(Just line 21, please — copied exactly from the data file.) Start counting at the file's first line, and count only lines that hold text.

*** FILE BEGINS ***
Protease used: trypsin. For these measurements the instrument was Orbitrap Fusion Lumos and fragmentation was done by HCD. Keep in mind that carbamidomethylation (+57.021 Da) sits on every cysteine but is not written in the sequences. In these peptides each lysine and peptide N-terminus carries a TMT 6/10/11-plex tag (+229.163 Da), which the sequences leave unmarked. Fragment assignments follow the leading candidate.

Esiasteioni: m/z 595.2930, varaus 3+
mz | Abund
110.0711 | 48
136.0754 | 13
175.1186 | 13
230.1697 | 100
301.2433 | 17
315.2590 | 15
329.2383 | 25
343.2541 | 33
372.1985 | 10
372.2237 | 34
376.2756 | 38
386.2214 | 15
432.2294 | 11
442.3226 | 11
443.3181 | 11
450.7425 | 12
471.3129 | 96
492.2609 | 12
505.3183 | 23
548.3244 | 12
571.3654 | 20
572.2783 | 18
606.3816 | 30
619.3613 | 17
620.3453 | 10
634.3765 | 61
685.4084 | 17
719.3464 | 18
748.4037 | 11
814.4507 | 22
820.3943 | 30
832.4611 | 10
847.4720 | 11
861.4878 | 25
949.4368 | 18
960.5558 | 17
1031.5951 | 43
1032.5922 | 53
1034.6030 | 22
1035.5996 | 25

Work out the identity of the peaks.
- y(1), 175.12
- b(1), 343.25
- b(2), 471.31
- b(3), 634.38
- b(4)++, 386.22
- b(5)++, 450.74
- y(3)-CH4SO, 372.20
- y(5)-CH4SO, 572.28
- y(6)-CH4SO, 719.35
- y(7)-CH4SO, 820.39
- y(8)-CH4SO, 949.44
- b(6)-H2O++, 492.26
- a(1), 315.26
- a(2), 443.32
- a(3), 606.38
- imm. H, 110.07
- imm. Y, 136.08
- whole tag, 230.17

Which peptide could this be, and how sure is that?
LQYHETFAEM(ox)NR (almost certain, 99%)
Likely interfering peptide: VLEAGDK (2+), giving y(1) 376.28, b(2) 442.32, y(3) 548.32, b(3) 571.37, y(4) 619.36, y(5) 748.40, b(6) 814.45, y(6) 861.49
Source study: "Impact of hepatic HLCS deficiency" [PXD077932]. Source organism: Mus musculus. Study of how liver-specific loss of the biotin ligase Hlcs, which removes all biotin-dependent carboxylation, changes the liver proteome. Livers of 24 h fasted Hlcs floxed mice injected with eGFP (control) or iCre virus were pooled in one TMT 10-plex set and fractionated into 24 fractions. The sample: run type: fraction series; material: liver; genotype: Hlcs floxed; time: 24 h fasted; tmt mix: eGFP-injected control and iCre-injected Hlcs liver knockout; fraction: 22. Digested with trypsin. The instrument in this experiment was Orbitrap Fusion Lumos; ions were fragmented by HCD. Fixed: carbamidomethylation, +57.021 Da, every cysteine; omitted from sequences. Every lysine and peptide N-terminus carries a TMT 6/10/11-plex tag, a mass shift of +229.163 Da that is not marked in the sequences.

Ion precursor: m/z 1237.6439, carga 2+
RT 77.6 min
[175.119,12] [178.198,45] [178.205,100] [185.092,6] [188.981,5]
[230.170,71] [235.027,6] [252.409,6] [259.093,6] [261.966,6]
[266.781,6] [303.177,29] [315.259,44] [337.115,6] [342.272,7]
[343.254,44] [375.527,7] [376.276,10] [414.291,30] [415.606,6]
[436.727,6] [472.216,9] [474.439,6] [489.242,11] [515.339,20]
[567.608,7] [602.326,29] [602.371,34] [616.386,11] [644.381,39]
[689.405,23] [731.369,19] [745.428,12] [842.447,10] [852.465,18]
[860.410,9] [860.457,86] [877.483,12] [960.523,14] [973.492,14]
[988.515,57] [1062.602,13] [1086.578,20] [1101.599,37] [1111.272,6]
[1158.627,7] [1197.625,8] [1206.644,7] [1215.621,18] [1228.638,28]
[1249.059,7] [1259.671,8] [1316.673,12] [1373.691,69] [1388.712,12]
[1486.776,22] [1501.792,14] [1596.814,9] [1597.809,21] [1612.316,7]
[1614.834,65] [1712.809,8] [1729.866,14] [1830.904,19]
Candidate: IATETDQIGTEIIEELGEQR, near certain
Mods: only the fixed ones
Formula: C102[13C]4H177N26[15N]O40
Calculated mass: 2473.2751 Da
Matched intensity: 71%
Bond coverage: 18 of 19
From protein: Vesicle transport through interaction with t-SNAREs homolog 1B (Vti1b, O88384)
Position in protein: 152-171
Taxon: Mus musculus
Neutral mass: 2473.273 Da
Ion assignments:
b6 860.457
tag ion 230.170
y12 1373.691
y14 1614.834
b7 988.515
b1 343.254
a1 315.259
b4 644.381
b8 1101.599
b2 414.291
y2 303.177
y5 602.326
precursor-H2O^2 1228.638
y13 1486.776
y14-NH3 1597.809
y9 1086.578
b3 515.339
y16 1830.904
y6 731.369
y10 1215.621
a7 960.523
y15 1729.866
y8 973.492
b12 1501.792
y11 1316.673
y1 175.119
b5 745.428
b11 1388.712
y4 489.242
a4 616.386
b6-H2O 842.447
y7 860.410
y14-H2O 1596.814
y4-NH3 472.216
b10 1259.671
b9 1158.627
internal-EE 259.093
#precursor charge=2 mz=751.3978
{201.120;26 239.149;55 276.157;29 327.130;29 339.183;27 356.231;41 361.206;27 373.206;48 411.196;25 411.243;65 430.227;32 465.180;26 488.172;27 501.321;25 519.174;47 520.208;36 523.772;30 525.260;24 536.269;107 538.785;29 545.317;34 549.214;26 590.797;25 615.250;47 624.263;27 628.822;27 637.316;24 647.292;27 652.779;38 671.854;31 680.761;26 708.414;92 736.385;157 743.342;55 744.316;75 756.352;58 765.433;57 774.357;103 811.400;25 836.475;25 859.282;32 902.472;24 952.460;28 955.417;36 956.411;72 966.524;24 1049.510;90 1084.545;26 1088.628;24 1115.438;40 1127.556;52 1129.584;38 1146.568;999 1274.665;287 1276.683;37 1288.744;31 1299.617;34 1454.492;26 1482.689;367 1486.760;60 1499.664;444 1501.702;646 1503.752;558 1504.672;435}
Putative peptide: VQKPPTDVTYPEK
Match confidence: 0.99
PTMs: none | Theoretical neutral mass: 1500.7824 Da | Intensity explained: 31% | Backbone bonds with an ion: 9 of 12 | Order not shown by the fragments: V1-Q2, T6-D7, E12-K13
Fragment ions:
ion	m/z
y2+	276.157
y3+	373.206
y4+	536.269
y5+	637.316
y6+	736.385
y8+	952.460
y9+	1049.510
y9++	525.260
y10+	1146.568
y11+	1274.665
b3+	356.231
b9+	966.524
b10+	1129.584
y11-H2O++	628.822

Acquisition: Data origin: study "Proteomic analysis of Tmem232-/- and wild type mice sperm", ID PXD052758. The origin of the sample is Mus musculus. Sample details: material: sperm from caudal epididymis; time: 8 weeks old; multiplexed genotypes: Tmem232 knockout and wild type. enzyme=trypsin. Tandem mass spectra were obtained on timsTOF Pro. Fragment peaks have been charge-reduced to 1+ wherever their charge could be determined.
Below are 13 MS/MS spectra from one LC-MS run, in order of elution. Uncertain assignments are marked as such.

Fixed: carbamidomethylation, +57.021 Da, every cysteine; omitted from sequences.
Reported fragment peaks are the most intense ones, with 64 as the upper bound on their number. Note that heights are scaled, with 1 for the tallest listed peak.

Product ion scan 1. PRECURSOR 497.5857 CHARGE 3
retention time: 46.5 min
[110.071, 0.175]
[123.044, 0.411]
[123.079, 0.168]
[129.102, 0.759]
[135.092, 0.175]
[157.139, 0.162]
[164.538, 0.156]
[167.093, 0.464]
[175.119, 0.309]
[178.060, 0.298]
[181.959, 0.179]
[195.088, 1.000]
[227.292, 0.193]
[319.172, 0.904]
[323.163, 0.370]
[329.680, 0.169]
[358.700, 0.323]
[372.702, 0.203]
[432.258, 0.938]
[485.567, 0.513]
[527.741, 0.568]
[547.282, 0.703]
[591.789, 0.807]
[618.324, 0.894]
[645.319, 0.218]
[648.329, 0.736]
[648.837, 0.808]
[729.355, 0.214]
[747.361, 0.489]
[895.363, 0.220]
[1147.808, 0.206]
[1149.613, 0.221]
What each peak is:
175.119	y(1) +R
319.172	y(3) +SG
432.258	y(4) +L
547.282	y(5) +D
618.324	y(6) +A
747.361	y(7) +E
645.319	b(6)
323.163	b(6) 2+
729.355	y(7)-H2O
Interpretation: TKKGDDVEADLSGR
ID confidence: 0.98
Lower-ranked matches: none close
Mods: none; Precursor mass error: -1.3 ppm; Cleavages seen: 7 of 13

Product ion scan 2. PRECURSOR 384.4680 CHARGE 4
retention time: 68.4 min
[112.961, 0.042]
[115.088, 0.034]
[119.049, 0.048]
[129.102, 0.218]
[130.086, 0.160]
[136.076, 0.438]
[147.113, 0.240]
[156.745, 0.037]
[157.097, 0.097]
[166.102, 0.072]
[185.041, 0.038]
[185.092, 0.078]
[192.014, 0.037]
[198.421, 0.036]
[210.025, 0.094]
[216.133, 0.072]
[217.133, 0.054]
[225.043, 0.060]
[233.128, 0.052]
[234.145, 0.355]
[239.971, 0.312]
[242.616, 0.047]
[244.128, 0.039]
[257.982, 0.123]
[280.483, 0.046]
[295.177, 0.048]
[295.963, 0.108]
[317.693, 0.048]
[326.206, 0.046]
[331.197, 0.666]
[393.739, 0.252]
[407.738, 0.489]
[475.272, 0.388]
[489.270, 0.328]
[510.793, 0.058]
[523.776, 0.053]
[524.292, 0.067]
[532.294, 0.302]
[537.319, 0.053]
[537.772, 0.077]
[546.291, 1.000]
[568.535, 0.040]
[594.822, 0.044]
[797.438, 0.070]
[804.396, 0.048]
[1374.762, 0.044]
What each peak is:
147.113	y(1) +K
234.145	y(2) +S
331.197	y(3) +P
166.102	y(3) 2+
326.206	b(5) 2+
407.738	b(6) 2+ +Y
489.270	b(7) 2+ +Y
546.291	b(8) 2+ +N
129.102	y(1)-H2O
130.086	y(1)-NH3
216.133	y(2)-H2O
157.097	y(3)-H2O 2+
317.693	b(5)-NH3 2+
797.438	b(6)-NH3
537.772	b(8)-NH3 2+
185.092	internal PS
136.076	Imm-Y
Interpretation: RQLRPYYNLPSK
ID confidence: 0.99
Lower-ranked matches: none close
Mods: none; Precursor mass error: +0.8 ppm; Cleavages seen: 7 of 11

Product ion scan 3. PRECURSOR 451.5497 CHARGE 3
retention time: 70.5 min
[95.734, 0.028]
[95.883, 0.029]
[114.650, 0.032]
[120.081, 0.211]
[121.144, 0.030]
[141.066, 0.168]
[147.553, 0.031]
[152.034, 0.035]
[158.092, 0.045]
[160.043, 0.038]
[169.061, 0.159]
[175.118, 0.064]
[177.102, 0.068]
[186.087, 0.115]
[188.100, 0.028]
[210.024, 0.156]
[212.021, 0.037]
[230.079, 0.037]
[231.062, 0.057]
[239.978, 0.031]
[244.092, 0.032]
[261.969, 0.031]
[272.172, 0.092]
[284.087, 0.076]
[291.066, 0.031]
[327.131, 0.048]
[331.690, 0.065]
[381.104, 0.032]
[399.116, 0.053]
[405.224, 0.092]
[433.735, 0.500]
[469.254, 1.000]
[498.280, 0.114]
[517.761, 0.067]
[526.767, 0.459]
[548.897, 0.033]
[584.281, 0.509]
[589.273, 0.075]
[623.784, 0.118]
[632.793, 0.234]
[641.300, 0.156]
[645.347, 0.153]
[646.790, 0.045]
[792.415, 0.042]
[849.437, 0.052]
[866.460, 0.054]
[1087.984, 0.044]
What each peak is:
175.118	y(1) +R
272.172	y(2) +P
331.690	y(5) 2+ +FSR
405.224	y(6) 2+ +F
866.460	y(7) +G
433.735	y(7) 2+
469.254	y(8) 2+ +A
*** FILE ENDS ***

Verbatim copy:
492.2609 | 12